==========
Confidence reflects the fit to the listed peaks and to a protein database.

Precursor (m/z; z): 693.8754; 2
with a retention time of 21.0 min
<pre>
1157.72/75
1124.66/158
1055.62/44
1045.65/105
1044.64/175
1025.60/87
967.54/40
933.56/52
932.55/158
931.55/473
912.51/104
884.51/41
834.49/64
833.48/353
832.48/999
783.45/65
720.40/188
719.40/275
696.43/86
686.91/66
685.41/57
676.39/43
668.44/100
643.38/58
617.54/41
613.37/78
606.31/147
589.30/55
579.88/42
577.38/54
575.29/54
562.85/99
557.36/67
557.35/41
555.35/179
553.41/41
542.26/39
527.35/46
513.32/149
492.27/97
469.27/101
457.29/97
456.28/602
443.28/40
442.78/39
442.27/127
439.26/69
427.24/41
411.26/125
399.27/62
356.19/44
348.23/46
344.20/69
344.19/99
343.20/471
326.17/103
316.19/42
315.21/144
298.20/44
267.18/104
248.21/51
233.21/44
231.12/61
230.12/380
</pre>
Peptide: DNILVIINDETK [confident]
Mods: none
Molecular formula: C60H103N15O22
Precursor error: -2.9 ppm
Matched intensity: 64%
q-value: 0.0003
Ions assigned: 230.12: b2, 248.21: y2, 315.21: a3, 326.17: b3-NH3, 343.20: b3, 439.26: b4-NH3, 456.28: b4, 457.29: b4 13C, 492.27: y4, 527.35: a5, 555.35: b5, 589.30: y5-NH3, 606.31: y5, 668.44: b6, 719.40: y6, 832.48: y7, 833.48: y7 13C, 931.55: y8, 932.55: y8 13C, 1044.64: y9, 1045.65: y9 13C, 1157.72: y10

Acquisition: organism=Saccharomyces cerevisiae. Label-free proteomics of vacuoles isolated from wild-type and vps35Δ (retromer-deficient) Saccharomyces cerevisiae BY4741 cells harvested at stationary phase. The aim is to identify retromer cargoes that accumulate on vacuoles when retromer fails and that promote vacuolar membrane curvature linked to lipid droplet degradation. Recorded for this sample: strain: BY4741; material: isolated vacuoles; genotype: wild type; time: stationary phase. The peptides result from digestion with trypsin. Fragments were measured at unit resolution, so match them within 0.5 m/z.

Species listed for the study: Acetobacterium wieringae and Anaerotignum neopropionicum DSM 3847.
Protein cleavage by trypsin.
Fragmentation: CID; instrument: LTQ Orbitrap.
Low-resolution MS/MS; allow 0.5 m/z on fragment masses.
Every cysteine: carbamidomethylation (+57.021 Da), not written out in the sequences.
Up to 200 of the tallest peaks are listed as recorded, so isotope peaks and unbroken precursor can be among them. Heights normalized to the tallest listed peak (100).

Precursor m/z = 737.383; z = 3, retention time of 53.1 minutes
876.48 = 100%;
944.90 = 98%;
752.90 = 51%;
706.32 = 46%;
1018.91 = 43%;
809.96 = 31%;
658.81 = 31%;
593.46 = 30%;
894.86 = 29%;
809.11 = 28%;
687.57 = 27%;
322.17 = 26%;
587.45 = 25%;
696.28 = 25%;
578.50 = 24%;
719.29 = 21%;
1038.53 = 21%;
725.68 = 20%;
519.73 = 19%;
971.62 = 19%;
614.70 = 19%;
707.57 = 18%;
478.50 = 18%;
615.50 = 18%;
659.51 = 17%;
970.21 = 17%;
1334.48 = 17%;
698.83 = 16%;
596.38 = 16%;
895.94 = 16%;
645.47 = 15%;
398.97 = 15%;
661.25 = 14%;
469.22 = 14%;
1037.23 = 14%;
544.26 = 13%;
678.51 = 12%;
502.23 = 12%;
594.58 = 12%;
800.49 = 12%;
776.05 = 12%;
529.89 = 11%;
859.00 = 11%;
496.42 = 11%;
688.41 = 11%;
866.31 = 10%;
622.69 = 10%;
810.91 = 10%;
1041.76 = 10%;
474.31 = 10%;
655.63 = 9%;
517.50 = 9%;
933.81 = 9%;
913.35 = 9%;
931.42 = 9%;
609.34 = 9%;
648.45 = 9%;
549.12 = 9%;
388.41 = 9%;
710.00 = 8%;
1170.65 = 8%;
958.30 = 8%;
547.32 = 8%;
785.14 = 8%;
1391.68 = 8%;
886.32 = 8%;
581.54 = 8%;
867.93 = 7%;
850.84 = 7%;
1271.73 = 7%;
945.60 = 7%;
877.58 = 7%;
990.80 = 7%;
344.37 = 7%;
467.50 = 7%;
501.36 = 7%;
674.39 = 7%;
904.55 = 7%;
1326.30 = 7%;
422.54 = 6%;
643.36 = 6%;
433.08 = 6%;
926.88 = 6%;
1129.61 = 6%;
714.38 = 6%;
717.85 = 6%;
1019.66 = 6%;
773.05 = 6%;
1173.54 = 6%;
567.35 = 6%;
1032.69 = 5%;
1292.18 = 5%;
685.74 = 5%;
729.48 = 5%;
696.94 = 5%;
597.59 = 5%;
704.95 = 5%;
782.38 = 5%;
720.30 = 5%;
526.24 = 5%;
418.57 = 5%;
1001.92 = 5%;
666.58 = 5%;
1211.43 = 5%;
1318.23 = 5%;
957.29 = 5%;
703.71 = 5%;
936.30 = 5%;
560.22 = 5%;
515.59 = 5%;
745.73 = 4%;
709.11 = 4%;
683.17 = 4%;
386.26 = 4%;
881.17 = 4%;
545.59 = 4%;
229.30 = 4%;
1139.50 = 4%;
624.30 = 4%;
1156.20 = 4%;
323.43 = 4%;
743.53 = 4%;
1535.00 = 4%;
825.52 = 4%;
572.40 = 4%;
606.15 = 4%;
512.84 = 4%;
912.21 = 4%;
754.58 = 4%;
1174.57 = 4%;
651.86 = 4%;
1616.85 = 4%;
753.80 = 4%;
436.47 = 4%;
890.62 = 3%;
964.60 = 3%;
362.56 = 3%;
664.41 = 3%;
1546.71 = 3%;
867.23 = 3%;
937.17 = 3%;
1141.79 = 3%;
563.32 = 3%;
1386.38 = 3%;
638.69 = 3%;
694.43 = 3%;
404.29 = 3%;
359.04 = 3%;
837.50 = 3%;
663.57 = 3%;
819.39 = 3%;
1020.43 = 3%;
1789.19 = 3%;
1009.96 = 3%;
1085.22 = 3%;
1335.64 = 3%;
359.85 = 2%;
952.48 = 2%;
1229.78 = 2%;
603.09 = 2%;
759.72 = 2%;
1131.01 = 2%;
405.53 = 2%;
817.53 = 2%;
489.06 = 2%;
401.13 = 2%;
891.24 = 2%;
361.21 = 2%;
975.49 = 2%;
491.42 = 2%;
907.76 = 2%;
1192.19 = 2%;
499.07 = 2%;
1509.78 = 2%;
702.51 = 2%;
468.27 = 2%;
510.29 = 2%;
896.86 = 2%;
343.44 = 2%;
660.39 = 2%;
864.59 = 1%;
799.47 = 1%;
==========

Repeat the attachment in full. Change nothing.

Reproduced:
Confidence reflects the fit to the listed peaks and to a protein database.

Precursor (m/z; z): 693.8754; 2
with a retention time of 21.0 min
<pre>
1157.72/75
1124.66/158
1055.62/44
1045.65/105
1044.64/175
1025.60/87
967.54/40
933.56/52
932.55/158
931.55/473
912.51/104
884.51/41
834.49/64
833.48/353
832.48/999
783.45/65
720.40/188
719.40/275
696.43/86
686.91/66
685.41/57
676.39/43
668.44/100
643.38/58
617.54/41
613.37/78
606.31/147
589.30/55
579.88/42
577.38/54
575.29/54
562.85/99
557.36/67
557.35/41
555.35/179
553.41/41
542.26/39
527.35/46
513.32/149
492.27/97
469.27/101
457.29/97
456.28/602
443.28/40
442.78/39
442.27/127
439.26/69
427.24/41
411.26/125
399.27/62
356.19/44
348.23/46
344.20/69
344.19/99
343.20/471
326.17/103
316.19/42
315.21/144
298.20/44
267.18/104
248.21/51
233.21/44
231.12/61
230.12/380
</pre>
Peptide: DNILVIINDETK [confident]
Mods: none
Molecular formula: C60H103N15O22
Precursor error: -2.9 ppm
Matched intensity: 64%
q-value: 0.0003
Ions assigned: 230.12: b2, 248.21: y2, 315.21: a3, 326.17: b3-NH3, 343.20: b3, 439.26: b4-NH3, 456.28: b4, 457.29: b4 13C, 492.27: y4, 527.35: a5, 555.35: b5, 589.30: y5-NH3, 606.31: y5, 668.44: b6, 719.40: y6, 832.48: y7, 833.48: y7 13C, 931.55: y8, 932.55: y8 13C, 1044.64: y9, 1045.65: y9 13C, 1157.72: y10

Acquisition: organism=Saccharomyces cerevisiae. Label-free proteomics of vacuoles isolated from wild-type and vps35Δ (retromer-deficient) Saccharomyces cerevisiae BY4741 cells harvested at stationary phase. The aim is to identify retromer cargoes that accumulate on vacuoles when retromer fails and that promote vacuolar membrane curvature linked to lipid droplet degradation. Recorded for this sample: strain: BY4741; material: isolated vacuoles; genotype: wild type; time: stationary phase. The peptides result from digestion with trypsin. Fragments were measured at unit resolution, so match them within 0.5 m/z.

Species listed for the study: Acetobacterium wieringae and Anaerotignum neopropionicum DSM 3847.
Protein cleavage by trypsin.
Fragmentation: CID; instrument: LTQ Orbitrap.
Low-resolution MS/MS; allow 0.5 m/z on fragment masses.
Every cysteine: carbamidomethylation (+57.021 Da), not written out in the sequences.
Up to 200 of the tallest peaks are listed as recorded, so isotope peaks and unbroken precursor can be among them. Heights normalized to the tallest listed peak (100).

Precursor m/z = 737.383; z = 3, retention time of 53.1 minutes
876.48 = 100%;
944.90 = 98%;
752.90 = 51%;
706.32 = 46%;
1018.91 = 43%;
809.96 = 31%;
658.81 = 31%;
593.46 = 30%;
894.86 = 29%;
809.11 = 28%;
687.57 = 27%;
322.17 = 26%;
587.45 = 25%;
696.28 = 25%;
578.50 = 24%;
719.29 = 21%;
1038.53 = 21%;
725.68 = 20%;
519.73 = 19%;
971.62 = 19%;
614.70 = 19%;
707.57 = 18%;
478.50 = 18%;
615.50 = 18%;
659.51 = 17%;
970.21 = 17%;
1334.48 = 17%;
698.83 = 16%;
596.38 = 16%;
895.94 = 16%;
645.47 = 15%;
398.97 = 15%;
661.25 = 14%;
469.22 = 14%;
1037.23 = 14%;
544.26 = 13%;
678.51 = 12%;
502.23 = 12%;
594.58 = 12%;
800.49 = 12%;
776.05 = 12%;
529.89 = 11%;
859.00 = 11%;
496.42 = 11%;
688.41 = 11%;
866.31 = 10%;
622.69 = 10%;
810.91 = 10%;
1041.76 = 10%;
474.31 = 10%;
655.63 = 9%;
517.50 = 9%;
933.81 = 9%;
913.35 = 9%;
931.42 = 9%;
609.34 = 9%;
648.45 = 9%;
549.12 = 9%;
388.41 = 9%;
710.00 = 8%;
1170.65 = 8%;
958.30 = 8%;
547.32 = 8%;
785.14 = 8%;
1391.68 = 8%;
886.32 = 8%;
581.54 = 8%;
867.93 = 7%;
850.84 = 7%;
1271.73 = 7%;
945.60 = 7%;
877.58 = 7%;
990.80 = 7%;
344.37 = 7%;
467.50 = 7%;
501.36 = 7%;
674.39 = 7%;
904.55 = 7%;
1326.30 = 7%;
422.54 = 6%;
643.36 = 6%;
433.08 = 6%;
926.88 = 6%;
1129.61 = 6%;
714.38 = 6%;
717.85 = 6%;
1019.66 = 6%;
773.05 = 6%;
1173.54 = 6%;
567.35 = 6%;
1032.69 = 5%;
1292.18 = 5%;
685.74 = 5%;
729.48 = 5%;
696.94 = 5%;
597.59 = 5%;
704.95 = 5%;
782.38 = 5%;
720.30 = 5%;
526.24 = 5%;
418.57 = 5%;
1001.92 = 5%;
666.58 = 5%;
1211.43 = 5%;
1318.23 = 5%;
957.29 = 5%;
703.71 = 5%;
936.30 = 5%;
560.22 = 5%;
515.59 = 5%;
745.73 = 4%;
709.11 = 4%;
683.17 = 4%;
386.26 = 4%;
881.17 = 4%;
545.59 = 4%;
229.30 = 4%;
1139.50 = 4%;
624.30 = 4%;
1156.20 = 4%;
323.43 = 4%;
743.53 = 4%;
1535.00 = 4%;
825.52 = 4%;
572.40 = 4%;
606.15 = 4%;
512.84 = 4%;
912.21 = 4%;
754.58 = 4%;
1174.57 = 4%;
651.86 = 4%;
1616.85 = 4%;
753.80 = 4%;
436.47 = 4%;
890.62 = 3%;
964.60 = 3%;
362.56 = 3%;
664.41 = 3%;
1546.71 = 3%;
867.23 = 3%;
937.17 = 3%;
1141.79 = 3%;
563.32 = 3%;
1386.38 = 3%;
638.69 = 3%;
694.43 = 3%;
404.29 = 3%;
359.04 = 3%;
837.50 = 3%;
663.57 = 3%;
819.39 = 3%;
1020.43 = 3%;
1789.19 = 3%;
1009.96 = 3%;
1085.22 = 3%;
1335.64 = 3%;
359.85 = 2%;
952.48 = 2%;
1229.78 = 2%;
603.09 = 2%;
759.72 = 2%;
1131.01 = 2%;
405.53 = 2%;
817.53 = 2%;
489.06 = 2%;
401.13 = 2%;
891.24 = 2%;
361.21 = 2%;
975.49 = 2%;
491.42 = 2%;
907.76 = 2%;
1192.19 = 2%;
499.07 = 2%;
1509.78 = 2%;
702.51 = 2%;
468.27 = 2%;
510.29 = 2%;
896.86 = 2%;
343.44 = 2%;
660.39 = 2%;
864.59 = 1%;
799.47 = 1%;